The Goodhart’s Law Problem with Public Loan Guarantees

As a way to encourage private investment in clean energy research, the Department of Energy has extended loan guarantees to many private companies involved in renewable energy development.  While conservatives seem to believe that they are all Solyndras, in fact the portfolio is doing remarkably well.  And that’s a problem.  As Michael Grunwald says, the whole point of this program is to bankroll promising technology that offers high rewards, but is too risky for the private sector to invest in.  If almost all the loan recipients are paying it back, that means the government is not only not investing in promising-enough technologies, but is actually crowding out private investment in the sector.

The political economy of public-private research partnerships are less promising than they seem initially.  They are justified as offering lower costs than direct government sponsorship by risk-sharing, which is hypothetically true.  However, it carries with it the inherent risk of Goodhardt’s Law – when a measure becomes a target, it ceases to be a good measure.  The key measurement here is default rate – the government can hypothetically monitor the riskiness of its program by monitoring the default rate and making adjustments accordingly.  However, the default rate in a loan guarantee program is actually the only visible metric available, and it is a natural rule of organizations that you manage to what you can measure.  Even without the political pressure applied, it seems like one would naturally expect these types of programs to be managed to generate maximum return of capital rather than maximum investment in promising technology.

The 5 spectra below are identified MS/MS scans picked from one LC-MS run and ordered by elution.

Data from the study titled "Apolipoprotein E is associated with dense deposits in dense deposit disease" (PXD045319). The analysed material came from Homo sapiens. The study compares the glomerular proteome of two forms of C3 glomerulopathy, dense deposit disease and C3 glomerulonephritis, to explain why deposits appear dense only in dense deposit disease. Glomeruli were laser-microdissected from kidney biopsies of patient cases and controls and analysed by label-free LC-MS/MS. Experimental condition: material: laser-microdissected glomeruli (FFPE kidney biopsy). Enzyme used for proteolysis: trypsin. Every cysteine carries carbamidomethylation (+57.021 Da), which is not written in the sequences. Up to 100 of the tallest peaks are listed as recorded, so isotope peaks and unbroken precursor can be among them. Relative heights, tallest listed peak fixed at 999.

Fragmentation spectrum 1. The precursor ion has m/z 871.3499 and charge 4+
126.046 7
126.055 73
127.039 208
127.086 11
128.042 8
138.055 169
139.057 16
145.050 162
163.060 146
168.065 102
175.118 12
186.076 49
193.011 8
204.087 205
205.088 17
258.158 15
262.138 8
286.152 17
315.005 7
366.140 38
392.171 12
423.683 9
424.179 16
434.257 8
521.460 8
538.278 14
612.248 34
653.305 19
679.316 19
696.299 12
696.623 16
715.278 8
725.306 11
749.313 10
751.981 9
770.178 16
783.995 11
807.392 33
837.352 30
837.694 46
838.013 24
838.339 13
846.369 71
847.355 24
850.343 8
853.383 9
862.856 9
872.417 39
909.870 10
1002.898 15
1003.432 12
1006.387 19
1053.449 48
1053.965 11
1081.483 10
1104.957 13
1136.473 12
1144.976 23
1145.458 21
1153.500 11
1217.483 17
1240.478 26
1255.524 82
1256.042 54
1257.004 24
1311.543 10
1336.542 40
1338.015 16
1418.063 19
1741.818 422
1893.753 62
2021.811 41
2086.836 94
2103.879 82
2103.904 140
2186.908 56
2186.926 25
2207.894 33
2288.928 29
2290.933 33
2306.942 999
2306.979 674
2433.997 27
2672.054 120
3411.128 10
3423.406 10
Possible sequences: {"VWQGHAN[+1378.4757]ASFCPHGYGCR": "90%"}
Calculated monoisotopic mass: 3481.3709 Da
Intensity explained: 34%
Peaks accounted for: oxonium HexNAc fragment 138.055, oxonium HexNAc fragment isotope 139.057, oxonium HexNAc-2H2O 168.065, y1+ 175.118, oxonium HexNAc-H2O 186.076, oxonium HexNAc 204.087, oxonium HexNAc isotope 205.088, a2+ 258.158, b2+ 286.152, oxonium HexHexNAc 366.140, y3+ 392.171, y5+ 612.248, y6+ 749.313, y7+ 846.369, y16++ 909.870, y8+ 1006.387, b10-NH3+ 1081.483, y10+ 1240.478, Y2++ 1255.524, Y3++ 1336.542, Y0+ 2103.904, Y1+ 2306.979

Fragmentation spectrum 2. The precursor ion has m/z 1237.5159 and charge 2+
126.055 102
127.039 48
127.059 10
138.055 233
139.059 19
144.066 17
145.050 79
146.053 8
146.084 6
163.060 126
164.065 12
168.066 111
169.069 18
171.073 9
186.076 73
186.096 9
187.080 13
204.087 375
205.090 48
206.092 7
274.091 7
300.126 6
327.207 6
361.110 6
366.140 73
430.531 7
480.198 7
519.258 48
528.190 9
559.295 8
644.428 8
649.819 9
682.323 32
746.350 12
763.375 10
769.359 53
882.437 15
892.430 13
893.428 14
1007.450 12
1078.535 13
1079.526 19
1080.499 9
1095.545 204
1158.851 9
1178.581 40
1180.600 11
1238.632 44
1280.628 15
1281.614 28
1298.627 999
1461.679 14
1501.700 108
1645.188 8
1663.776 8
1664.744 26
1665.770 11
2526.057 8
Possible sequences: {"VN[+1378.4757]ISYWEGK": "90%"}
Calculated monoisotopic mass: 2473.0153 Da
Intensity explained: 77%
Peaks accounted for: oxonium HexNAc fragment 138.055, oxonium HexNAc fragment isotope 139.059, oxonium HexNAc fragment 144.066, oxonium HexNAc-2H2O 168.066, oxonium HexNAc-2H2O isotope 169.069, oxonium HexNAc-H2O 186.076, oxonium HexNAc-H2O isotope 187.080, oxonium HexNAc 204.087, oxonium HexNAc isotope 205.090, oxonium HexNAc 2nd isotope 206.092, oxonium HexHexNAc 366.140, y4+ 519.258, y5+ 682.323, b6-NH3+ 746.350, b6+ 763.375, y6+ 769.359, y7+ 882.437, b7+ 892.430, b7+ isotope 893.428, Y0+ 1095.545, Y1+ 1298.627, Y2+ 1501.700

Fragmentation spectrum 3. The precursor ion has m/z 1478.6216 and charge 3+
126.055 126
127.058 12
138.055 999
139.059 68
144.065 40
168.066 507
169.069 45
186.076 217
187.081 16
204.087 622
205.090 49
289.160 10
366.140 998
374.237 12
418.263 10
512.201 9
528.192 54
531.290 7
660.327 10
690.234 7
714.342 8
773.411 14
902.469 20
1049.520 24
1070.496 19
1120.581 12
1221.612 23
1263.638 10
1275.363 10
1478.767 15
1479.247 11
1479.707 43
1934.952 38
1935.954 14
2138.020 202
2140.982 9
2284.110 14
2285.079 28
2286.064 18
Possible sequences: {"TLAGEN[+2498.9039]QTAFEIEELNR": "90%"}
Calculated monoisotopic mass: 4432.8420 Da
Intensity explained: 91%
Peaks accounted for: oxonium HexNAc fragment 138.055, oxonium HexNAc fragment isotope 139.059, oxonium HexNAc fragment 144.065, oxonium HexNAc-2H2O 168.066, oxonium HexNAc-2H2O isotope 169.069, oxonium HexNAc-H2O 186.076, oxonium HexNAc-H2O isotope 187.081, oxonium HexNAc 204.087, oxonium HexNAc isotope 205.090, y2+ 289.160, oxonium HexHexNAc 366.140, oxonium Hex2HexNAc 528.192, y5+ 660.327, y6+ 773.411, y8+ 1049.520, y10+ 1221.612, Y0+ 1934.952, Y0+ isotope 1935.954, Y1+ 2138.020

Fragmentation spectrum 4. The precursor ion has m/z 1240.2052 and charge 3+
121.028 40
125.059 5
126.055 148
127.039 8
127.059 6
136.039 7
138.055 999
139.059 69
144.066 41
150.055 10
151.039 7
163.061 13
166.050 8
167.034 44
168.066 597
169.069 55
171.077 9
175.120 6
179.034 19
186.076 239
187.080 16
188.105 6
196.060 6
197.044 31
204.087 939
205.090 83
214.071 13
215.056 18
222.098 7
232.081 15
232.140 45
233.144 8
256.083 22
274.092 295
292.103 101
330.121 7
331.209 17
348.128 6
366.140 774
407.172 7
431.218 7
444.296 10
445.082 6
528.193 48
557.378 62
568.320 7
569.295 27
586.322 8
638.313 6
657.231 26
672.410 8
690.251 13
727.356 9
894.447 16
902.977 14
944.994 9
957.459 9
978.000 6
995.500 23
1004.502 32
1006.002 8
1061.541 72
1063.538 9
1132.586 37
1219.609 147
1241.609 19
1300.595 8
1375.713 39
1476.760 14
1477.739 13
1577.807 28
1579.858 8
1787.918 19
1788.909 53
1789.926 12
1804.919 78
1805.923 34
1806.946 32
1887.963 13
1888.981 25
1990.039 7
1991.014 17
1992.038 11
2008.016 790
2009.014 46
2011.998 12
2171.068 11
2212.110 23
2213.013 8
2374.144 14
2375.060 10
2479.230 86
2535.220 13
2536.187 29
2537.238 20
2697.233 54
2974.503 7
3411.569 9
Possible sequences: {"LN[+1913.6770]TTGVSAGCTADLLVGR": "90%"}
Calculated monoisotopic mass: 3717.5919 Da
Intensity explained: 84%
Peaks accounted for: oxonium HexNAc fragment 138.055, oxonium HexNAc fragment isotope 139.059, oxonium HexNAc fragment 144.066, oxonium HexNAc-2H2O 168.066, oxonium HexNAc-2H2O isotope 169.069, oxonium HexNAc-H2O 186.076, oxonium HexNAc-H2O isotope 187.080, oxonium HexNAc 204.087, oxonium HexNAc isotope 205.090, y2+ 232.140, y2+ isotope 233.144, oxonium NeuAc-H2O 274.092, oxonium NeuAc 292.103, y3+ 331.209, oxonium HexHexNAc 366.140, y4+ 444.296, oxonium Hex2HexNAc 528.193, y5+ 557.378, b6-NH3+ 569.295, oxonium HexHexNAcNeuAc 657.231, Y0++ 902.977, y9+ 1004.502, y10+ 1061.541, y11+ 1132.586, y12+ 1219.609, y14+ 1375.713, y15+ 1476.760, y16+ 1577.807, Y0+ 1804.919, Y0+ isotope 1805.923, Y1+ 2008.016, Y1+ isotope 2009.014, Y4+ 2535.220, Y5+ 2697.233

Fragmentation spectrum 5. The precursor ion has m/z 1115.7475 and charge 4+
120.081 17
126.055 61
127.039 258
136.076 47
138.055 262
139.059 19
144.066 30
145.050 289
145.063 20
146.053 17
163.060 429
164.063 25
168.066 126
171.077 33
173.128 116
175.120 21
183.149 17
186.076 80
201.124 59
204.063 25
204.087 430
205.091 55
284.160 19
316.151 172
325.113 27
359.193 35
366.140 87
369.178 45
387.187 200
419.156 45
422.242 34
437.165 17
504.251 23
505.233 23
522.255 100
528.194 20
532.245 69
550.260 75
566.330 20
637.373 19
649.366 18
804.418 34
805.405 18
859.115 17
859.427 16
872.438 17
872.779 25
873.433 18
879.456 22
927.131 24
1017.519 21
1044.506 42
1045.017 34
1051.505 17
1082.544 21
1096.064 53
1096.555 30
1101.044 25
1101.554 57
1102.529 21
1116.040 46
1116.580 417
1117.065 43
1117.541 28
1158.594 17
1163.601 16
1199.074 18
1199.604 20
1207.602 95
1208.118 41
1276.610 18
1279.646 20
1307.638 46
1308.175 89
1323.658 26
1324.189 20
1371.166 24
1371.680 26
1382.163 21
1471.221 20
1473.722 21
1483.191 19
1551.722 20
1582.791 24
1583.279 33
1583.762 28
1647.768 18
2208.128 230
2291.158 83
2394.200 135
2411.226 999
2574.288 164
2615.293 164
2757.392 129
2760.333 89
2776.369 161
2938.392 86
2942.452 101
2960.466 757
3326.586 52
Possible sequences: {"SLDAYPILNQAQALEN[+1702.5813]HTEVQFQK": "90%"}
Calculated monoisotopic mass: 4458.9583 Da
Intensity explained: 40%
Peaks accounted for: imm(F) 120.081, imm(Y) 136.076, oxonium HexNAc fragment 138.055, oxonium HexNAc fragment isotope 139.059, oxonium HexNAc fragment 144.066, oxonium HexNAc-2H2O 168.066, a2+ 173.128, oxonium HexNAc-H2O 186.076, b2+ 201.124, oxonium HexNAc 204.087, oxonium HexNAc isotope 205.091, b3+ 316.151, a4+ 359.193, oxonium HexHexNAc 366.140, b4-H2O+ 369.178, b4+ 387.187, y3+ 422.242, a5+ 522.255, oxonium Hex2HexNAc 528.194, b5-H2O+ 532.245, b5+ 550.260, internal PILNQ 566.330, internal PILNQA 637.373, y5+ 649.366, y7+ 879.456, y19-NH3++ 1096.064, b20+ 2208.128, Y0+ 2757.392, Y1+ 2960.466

There are better ways to structure public investment into research.  The simplest is to fund public research, which has been used plenty successfully in the past.  There’s no monetary recovery, but it’s also not set up in such a way as to encourage it – and if the money is well-directed, the social benefit can far outweigh the accounting cost.  There are also tax incentives for R&D, which are a bit less well-directed towards basic innovation but can be relatively cheap.  There are public innovation prizes, which are likely underutilized and are a generally neat solution.  But none of these face the perverse incentives of public loan guarantees.  They’re a clunky policy tool that emerge from the contradictory desire to keep the government out of something while still using policy to drive it.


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